Accelerating ice loss from Antarctica and Greenland
Posted on 29 October 2009 by John Cook
One of the greatest uncertainties in climate models is predicting the behaviour of positive feedback systems. An example is the loss of ice mass from the ice sheets on Greenland and Antarctica. As temperatures warm, ice melts contributing to sea level rise. However, water also lubricates the base of the ice sheets, causing the ice to slide faster as it calves into the ocean. The IPCC AR4 report in 2007 was conservative in incorporating these mechanisms in their modelling. Consequently, they didn't predict a large contribution from Greenland and Antarctica to sea level rise over the century.
As new data comes in, we can assess the behaviour of the ice sheets to gain a clearer understanding of how the ice sheets behave. A new paper Increasing rates of ice mass loss from the Greenland and Antarctic ice sheets revealed by GRACE (Velicogna 2009) analyses the latest results from the GRACE satellite data to discern the trend in mass change in the Antarctic and Greenland ice sheets.
Figure 1 shows the ice mass changes in Greenland for the period April 2002 to February 2009. The blue line/crosses show the unfiltered, monthly values. The red crosses have seasonal variability removed. The green line is the best fitting quadratic trend.
Figure 1: Time series of ice mass changes for the Greenland ice sheet estimated from GRACE monthly mass solutions for the period from April 2002 to February 2009. Unfiltered data are blue crosses. Data filtered for the seasonal dependence using a 13-month window are shown as red crosses. The best-fitting quadratic trend is shown (green line).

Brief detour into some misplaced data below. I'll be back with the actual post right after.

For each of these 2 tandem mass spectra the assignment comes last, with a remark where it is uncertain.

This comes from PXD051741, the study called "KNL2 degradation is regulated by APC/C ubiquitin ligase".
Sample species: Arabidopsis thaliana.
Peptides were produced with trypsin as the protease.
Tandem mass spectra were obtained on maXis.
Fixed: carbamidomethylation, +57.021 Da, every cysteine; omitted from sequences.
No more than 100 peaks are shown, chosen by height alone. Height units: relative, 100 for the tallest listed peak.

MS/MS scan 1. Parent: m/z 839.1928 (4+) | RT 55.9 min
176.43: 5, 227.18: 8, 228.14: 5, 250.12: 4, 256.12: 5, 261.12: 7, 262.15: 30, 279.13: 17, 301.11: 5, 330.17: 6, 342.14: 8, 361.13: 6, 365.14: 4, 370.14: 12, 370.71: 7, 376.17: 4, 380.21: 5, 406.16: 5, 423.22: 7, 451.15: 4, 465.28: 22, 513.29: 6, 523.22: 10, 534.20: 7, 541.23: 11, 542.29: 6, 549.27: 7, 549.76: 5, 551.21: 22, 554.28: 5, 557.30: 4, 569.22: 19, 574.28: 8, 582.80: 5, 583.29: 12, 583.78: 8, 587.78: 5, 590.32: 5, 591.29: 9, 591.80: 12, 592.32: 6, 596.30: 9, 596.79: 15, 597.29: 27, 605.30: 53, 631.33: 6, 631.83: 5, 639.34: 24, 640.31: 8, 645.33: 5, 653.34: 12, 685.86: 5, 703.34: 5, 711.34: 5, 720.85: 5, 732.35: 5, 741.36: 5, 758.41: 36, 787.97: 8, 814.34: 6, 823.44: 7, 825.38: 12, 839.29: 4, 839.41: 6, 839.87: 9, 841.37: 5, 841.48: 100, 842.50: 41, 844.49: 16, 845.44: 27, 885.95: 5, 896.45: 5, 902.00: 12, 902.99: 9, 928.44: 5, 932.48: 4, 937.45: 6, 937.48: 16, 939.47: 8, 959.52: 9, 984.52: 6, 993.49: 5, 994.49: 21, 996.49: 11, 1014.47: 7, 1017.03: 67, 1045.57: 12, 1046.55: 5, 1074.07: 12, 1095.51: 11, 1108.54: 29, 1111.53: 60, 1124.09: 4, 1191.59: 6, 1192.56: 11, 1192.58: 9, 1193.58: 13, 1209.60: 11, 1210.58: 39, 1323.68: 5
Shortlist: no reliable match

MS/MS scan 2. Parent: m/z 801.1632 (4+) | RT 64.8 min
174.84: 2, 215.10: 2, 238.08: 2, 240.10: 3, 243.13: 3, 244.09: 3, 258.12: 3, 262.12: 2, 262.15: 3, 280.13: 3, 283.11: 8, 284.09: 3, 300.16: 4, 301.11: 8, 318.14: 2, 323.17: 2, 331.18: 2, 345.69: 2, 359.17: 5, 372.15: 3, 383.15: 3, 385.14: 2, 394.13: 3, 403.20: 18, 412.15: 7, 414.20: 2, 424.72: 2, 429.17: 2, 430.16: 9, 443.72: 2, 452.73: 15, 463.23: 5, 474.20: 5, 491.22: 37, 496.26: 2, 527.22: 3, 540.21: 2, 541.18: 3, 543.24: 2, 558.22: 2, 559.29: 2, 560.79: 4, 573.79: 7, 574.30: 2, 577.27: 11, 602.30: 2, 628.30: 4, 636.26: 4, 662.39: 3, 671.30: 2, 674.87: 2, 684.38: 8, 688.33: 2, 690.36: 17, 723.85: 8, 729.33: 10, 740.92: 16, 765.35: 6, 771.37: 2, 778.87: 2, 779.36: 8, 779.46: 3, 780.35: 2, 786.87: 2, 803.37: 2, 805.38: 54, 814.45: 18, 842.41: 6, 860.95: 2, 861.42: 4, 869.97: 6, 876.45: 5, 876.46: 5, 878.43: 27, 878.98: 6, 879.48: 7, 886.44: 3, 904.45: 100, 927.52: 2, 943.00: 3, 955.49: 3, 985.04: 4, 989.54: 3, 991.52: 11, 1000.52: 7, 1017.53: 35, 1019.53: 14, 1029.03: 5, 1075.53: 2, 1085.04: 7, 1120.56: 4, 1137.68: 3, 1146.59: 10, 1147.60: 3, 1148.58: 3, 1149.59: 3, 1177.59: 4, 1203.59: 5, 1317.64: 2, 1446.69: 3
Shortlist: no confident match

Antarctic ice mass loss is more complicated. While West Antarctica is showing strong warming and ice mass loss, the Eastern land mass is in approximate mass balance. This is because while East Antartica is losing ice at the edges, it's gaining ice in the interior. Nevertheless, overall the continent is losing ice mass as seen in Figure 2.
Figure 2: Time series of ice mass changes for the Antarctic ice sheet estimated from GRACE monthly mass solutions for the period from April 2002 to February 2009. Unfiltered data are blue crosses. Data filtered for the seasonal dependence using a 13-month window are shown as red crosses. The best-fitting quadratic trend is shown (green line).
For both ice sheets, the mass loss is accelerating with time. To discern the long term trend, the best fitting estimate was a quadratic trend that found that Greenland was losing an extra 30 Gigatonnes/yr2. In other words, the contribution to sea level rise from Greenland is accelerating at a rate of 0.09 mm/yr2. This means that Greenland's mass loss doubled over the 9 year period.
Similarly, Antarctic ice mass loss is accelerating at a rate of 26 Gigatonnes/yr2. This is equivalent to an acceleration of sea level rise at the rate of 0.08 mm/yr2. Antarctic mass loss increased by 140% over the 9 year period. The combined contribution of Greenland and Antarctica to global sea level rise is accelerating at a rate of 56 gigatonnes/yr2 during April 2002–February 2009, which corresponds to an equivalent acceleration in sea level rise of 0.17 mm/yr2.
These results unambiguously reveal an increase in mass loss from both ice sheets. The acceleration in mass loss is statistically significant to a high degree (99%). We already knew that Greenland and Antarctica ice sheets play an important role in the total contribution to sea level. That contribution is continuously and rapidly growing.